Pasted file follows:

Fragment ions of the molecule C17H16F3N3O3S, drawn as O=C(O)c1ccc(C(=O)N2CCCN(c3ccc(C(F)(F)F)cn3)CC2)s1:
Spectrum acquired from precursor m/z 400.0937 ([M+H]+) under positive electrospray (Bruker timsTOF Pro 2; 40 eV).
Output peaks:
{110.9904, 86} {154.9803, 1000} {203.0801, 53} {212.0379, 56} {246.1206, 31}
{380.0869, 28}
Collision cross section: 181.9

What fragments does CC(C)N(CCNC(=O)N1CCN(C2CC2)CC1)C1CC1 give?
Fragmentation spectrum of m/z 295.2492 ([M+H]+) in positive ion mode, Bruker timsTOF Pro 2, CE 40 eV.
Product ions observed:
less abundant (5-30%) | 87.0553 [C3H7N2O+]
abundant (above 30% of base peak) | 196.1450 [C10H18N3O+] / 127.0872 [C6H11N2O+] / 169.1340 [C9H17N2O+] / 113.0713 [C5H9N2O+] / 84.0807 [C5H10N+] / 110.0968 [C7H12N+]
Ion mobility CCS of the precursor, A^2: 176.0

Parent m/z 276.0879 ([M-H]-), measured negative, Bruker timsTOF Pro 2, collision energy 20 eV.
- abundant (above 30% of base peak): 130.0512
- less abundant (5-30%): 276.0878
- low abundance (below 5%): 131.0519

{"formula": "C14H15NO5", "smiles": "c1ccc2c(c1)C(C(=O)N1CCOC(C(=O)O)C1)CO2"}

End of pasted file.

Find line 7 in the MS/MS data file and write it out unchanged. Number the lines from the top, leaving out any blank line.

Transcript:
What fragments does CC(C)N(CCNC(=O)N1CCN(C2CC2)CC1)C1CC1 give?